You may have heard Maker’s Mark announced they would be lowering the proof of their whiskey from 90 to 84 in response to supply constraints. You see, there’s been more demand for whiskey these days, and since it takes years to age, Maker’s Mark can’t simply produce more whiskey right away to keep up with demand. Hence, they decided to “create” more whiskey by watering it down, rather than subjecting customers to shortages. Maker’s Mark insisted there would be no perceptible difference in taste.
If this is news to you, don’t worry. After outcry from their customers, Maker’s Mark reversed their decision.
You’re probably wondering what got into their heads. How could they even THINK of changing their core product??
This notion of watering down may be more of an industry practice than we realize. Jack Daniels watered down their whiskey in the late 1980s from 90 to 86. In 2003, Jack Daniels AGAIN lowered the proof from 86 to 80. They started the product change in select states and completed the rollout in early 2004, without so much as a whimper from customers. WHY? Because they made no announcements. They did not tell consumers they were going to change their core product. And no one noticed for about 6 months until Modern Drunkard magazine picked up on the story. By then, it was pretty difficult for customers to come up with the outrage needed to reverse the decision. “Ooooh! I’m really mad that you changed the proof of my whiskey…erhhh…even though I couldn’t tell the difference!”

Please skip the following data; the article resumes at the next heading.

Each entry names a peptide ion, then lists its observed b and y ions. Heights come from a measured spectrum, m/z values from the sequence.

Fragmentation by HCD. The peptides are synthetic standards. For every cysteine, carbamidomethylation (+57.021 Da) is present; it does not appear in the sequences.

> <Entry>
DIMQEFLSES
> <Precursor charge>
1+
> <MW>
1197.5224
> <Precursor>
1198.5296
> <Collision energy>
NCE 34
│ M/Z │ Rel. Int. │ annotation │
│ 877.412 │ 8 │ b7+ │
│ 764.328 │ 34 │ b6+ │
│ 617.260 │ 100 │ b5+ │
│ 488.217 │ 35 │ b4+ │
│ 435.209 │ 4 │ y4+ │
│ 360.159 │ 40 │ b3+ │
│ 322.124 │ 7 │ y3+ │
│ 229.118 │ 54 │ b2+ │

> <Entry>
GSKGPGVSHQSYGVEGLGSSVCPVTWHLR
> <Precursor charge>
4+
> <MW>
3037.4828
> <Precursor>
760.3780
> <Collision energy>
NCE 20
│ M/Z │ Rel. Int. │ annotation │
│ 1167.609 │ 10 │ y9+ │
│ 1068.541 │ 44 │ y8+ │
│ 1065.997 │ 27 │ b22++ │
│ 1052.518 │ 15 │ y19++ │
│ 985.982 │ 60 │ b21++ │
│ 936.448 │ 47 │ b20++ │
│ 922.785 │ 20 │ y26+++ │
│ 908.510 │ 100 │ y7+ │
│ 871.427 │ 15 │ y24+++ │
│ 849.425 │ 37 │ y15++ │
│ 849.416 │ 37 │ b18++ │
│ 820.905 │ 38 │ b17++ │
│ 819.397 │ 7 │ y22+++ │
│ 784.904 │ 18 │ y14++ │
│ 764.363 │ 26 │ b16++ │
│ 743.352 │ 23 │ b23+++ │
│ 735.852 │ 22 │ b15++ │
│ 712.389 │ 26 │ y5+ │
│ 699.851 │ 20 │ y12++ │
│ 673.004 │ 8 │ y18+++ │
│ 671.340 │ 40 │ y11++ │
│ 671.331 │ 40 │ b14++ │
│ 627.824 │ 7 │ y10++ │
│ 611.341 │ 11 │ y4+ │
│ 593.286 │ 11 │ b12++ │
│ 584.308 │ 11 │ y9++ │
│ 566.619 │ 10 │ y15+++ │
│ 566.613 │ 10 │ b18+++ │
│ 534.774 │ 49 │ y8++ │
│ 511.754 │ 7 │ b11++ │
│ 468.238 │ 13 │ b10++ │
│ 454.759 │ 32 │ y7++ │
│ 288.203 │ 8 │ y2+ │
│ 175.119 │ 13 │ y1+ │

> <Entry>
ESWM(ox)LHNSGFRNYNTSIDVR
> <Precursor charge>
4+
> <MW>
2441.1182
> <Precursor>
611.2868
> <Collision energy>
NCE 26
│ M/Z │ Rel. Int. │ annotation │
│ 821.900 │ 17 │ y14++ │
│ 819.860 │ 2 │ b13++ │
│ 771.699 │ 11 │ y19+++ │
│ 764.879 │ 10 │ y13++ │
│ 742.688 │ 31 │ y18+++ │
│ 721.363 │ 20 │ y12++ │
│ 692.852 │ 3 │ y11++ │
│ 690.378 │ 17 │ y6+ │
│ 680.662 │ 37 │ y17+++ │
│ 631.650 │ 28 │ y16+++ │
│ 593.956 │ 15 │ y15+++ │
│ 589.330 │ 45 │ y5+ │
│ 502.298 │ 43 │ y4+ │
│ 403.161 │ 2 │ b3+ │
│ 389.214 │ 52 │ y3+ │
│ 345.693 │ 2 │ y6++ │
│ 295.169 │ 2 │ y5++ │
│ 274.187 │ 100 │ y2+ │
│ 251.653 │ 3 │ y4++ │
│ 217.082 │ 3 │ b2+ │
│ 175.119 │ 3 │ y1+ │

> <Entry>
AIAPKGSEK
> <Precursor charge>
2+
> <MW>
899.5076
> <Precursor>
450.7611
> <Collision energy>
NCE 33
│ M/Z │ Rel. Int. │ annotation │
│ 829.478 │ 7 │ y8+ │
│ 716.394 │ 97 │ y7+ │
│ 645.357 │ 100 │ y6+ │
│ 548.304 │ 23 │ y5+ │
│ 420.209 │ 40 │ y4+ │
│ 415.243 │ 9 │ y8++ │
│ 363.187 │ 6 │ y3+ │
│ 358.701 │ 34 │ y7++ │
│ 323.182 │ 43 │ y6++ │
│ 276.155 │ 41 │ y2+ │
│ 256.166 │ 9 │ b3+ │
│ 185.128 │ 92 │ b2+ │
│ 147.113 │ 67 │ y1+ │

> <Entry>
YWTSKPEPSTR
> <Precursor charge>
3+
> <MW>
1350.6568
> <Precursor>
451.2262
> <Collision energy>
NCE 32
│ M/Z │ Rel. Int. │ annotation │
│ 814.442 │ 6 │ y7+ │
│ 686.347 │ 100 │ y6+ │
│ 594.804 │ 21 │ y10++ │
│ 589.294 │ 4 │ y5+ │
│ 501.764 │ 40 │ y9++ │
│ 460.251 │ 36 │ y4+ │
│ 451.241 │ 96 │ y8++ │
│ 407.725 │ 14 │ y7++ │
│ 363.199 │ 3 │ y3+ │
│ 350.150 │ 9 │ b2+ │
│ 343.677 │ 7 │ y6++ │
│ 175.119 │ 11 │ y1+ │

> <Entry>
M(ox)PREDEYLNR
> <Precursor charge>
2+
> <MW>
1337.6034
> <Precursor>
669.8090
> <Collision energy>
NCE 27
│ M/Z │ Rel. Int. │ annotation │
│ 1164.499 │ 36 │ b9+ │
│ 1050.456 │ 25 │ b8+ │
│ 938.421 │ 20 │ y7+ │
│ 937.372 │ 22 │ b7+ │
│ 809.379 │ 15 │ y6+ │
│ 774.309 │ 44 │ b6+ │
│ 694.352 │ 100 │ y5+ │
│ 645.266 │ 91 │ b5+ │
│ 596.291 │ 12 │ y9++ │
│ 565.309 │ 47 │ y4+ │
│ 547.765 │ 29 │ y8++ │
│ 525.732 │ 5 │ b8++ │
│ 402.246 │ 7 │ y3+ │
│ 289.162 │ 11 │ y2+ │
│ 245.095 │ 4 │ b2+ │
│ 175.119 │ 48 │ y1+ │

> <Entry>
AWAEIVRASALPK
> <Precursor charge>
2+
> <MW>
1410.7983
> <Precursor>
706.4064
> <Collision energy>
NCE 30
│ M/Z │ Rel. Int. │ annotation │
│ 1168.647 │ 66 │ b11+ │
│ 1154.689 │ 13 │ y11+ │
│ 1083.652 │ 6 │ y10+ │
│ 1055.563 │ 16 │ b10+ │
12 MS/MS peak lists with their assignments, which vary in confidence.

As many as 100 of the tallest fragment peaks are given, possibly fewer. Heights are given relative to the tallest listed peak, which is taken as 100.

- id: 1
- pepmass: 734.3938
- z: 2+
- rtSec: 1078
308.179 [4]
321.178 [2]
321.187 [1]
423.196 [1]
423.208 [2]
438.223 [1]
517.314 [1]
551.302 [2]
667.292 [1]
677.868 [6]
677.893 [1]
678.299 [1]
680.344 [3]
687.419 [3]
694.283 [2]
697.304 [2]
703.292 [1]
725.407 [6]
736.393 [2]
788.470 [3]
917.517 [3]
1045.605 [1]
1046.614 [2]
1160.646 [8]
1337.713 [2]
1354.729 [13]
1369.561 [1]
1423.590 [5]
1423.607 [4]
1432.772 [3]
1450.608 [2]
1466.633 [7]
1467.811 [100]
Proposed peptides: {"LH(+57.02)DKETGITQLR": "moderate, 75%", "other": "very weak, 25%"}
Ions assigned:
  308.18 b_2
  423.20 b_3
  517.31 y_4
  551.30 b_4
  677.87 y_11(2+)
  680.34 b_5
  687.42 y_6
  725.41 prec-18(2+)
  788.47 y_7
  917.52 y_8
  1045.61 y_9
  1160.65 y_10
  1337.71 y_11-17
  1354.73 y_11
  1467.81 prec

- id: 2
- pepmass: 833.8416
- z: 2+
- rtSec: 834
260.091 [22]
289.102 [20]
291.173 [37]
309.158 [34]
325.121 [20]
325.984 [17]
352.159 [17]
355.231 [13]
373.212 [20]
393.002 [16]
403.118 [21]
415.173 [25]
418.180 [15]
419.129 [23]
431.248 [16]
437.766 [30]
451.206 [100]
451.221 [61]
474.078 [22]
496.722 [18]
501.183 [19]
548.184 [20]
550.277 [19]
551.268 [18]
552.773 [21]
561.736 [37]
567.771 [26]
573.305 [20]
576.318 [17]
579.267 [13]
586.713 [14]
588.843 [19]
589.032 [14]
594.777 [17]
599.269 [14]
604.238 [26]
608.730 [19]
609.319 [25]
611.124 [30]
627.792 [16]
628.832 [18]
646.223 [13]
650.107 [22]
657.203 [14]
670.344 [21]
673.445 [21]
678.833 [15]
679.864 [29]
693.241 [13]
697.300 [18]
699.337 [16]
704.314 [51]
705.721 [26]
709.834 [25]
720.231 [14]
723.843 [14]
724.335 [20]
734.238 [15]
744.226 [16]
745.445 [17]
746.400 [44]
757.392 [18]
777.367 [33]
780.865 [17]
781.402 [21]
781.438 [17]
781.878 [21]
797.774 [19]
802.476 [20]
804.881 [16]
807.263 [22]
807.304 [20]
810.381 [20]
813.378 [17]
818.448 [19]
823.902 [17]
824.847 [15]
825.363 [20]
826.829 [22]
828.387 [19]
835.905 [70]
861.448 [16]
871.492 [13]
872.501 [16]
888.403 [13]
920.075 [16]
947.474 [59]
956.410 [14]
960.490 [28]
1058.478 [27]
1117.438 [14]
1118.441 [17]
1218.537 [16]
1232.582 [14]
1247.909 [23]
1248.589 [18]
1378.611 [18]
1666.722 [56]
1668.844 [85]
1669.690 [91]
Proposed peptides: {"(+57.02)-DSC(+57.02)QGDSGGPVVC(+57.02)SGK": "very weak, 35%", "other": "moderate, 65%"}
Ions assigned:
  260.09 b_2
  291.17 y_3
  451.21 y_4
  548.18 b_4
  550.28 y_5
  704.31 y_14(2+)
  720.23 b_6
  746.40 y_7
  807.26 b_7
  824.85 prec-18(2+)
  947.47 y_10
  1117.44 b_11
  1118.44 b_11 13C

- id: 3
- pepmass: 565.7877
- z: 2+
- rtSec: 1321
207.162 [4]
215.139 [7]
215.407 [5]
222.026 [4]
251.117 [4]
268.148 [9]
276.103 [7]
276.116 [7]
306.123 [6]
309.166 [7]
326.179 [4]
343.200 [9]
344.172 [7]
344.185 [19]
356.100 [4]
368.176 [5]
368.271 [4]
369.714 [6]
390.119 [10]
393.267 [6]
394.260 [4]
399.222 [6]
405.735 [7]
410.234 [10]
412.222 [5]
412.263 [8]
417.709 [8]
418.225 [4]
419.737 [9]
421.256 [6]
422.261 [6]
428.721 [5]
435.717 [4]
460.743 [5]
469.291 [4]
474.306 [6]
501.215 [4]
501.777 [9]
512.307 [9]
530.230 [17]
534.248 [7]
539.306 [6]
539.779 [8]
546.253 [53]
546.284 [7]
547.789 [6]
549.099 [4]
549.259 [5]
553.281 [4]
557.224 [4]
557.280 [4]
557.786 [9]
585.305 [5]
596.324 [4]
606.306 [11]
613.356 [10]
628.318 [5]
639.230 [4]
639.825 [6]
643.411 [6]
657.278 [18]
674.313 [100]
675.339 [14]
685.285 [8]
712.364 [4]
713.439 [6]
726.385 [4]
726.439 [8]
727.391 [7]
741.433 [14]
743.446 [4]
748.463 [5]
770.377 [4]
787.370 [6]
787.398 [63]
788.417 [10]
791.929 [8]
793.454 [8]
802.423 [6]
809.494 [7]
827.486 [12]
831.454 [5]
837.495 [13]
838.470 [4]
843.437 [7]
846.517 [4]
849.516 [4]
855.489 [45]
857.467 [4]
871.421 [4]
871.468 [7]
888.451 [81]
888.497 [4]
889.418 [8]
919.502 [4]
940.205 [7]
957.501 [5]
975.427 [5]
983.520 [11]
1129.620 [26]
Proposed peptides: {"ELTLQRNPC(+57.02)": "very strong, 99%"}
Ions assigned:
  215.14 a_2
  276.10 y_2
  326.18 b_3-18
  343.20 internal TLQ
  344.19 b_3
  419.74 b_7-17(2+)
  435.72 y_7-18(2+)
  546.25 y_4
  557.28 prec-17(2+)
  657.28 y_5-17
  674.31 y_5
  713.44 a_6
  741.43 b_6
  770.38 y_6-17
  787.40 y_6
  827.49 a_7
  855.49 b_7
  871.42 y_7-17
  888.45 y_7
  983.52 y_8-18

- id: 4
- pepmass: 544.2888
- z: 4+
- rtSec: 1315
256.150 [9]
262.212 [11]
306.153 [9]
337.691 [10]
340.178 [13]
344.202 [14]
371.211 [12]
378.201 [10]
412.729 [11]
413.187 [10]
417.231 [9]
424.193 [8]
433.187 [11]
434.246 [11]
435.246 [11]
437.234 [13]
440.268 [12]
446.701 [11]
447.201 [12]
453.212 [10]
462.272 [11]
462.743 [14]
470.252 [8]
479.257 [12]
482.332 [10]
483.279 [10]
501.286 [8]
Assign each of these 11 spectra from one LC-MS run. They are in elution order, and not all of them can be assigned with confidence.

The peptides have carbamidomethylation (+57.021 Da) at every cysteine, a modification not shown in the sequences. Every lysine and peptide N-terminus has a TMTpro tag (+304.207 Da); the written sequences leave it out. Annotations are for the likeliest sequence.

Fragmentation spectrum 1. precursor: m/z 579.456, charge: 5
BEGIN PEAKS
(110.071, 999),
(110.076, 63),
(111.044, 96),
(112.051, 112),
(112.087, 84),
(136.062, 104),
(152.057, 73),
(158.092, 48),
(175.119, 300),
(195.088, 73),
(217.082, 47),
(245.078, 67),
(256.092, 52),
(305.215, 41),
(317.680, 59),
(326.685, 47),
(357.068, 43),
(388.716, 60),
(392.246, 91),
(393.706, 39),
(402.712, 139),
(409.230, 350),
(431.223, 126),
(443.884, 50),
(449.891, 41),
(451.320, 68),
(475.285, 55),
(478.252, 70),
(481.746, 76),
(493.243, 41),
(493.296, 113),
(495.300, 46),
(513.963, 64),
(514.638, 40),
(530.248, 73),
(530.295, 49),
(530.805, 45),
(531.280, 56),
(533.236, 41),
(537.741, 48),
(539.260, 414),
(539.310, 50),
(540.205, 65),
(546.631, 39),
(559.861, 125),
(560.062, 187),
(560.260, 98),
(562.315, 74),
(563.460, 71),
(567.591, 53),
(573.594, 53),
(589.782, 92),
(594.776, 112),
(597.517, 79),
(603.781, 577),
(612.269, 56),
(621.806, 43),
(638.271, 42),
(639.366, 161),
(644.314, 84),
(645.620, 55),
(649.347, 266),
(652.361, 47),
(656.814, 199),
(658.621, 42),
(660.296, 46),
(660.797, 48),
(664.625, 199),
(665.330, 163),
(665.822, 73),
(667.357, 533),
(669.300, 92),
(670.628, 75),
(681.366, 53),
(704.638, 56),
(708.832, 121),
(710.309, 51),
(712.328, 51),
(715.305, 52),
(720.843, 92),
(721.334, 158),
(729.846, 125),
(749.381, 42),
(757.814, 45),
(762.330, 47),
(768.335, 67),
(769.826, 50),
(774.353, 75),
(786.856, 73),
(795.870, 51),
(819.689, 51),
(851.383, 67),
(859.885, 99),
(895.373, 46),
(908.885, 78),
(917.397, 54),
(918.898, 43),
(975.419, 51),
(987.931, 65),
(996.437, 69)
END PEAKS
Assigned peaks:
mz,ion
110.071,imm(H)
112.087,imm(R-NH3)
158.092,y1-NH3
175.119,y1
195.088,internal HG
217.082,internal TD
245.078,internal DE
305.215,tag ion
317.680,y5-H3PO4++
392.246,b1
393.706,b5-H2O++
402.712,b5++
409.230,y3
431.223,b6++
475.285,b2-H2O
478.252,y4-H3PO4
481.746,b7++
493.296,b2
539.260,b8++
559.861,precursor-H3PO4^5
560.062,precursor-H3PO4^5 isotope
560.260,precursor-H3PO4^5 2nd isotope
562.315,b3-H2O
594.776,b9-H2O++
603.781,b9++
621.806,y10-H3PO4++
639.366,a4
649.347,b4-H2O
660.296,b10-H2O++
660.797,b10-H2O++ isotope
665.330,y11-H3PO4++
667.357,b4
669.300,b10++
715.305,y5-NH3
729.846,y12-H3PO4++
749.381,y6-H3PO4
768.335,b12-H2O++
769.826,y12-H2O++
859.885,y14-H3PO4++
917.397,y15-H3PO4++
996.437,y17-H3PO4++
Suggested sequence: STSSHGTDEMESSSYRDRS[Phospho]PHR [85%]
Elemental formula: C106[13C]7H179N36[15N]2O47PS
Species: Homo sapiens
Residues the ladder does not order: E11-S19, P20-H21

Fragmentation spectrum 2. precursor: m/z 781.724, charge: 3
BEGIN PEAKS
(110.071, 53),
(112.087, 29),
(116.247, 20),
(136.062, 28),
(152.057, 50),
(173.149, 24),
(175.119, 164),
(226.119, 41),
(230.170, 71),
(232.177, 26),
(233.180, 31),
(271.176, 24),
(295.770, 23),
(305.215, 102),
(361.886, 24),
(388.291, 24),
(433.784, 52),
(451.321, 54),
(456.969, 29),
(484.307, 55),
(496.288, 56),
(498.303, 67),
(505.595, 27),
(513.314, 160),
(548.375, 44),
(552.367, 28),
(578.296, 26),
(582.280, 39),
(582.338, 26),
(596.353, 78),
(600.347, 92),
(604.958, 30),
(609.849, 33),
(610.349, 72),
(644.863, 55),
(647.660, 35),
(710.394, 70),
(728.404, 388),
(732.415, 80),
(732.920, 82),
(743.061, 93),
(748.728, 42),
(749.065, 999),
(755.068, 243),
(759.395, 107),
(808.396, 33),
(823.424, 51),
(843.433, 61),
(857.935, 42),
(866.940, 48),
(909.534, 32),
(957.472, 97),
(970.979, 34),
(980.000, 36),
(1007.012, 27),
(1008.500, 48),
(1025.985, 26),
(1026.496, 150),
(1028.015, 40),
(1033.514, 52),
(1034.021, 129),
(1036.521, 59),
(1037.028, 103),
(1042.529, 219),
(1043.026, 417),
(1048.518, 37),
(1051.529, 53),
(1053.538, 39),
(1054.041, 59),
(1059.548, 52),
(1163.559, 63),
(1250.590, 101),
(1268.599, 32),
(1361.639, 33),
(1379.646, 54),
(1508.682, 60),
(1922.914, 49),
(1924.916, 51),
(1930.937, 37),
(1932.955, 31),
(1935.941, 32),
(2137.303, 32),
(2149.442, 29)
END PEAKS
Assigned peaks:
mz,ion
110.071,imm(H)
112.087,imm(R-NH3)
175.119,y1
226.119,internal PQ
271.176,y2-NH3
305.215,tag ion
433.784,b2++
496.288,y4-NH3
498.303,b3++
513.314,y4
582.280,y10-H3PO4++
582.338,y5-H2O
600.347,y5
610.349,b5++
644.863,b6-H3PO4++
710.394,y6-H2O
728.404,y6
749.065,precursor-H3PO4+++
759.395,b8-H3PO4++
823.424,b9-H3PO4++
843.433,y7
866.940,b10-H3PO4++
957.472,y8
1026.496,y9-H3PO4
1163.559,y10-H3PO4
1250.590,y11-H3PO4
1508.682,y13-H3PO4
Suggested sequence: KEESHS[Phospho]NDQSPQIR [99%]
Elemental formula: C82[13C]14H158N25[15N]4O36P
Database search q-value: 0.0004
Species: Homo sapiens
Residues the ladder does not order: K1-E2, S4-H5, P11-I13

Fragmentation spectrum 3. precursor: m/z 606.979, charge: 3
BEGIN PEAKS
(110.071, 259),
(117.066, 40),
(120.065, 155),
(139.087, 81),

So, what’s the lesson here? Both companies have very strong brands and many fans. Since Jack Daniels was more successful in the product change, does that mean we should keep that type of information from our customers? Or should we have an open dialogue like Maker’s Mark? Marketers are always advocating conversation, right? A quandary…
In this case Maker’s mistake was in gauging the client. Maker’s Mark overestimated the customer’s understanding of the product. Bourbon is often consumed with water. When the alcohol is diluted we are much more capable of detecting its subtle flavors. That means it actually tastes better with a little water. Bourbon actually gets most of its flavor from how long it’s aged in barrels. It would be much more detrimental to the taste if Maker’s pulled their casks at 5 years instead of 6.
I’m not implying Maker’s consumers aren’t sophisticated—there are some serious bourbon fans that love Maker’s Mark. However, they may not love bourbon enough to know everything about the bourbon-making process. Maker’s counted on their consumer understanding that a lower proof doesn’t mean lower taste.
The bottom line: No one knows your product like you know it. When it comes to your product or service, you are the expert. When you have to make major decisions about transparency in communication, it is critical to understand the potential issues/challenges from your customers perspective. You may want advice from a branding & marketing expert who can predict consumer reaction through research, surveys, or focus groups. A little up front intelligence may save you a lot of damage control in the long run.